Ballet Training Improves Muscle Coordination in Everyday Activities

Beyond Dance: Ballet Training Improves Muscle Coordination in Everyday Activities

Study examines how long-term dance training affects the nervous system’s control of movement

This is Steve McLendon, nose tackle for the Pittsburg Steelers and wait for it… ballet dancer. Yep, that’s right. All 320 pounds of McLendon spends hours prancing, doing arabesques
This is Steve McLendon, nose tackle for the Pittsburg Steelers and wait for it… ballet dancer. Yep, that’s right. All 320 pounds of McLendon spends hours prancing, doing arabesques

A new article in Journal of Neurophysiology reports that professional ballet dancers have more control over their muscles than individuals with no dance training.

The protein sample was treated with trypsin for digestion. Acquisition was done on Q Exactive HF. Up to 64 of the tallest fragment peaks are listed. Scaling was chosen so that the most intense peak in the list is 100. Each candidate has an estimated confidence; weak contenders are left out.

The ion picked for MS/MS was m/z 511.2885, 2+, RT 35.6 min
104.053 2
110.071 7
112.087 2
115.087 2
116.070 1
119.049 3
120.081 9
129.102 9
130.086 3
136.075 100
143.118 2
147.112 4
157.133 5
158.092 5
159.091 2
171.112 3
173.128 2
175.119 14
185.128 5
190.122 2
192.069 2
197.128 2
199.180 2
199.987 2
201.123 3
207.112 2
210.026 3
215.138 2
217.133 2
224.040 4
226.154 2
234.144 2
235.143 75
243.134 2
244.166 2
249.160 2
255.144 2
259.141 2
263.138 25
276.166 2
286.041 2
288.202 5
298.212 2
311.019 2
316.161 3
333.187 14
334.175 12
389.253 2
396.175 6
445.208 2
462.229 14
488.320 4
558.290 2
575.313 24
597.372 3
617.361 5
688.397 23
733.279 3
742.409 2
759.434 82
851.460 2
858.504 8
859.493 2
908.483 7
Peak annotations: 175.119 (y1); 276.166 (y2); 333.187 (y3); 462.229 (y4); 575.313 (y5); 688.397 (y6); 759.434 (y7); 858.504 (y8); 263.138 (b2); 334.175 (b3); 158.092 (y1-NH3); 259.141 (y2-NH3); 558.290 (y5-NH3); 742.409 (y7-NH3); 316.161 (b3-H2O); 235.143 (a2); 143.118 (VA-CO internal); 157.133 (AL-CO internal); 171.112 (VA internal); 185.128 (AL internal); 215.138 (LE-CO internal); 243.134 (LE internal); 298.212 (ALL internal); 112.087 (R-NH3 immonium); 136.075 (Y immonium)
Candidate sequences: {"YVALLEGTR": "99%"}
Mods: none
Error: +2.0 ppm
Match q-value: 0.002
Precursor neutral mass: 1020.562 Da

Researchers from Emory University and Georgia Institute of Technology found that ballet training optimized muscle coordination not only for dancing but also everyday movements. Ballet dancers had better balance and used their muscles more effectively and efficiently.

“Identifying how long-term training affects construction, storage and execution of movement may provide valuable insight into unknown mechanisms of motor coordination and motor learning that could guide future rehabilitation efforts,” the research team wrote.

For more details of the study, view the full release.


MORE INFORMATION

The article “Long-term training modifies the modular structure and organization of walking balance control” is published in Journal of Neurophysiology. It is highlighted as one of this month’s “best of the best” as part of the American Physiological Society’s APSselect program. Read all of this month’s selected research articles on the APSselect site.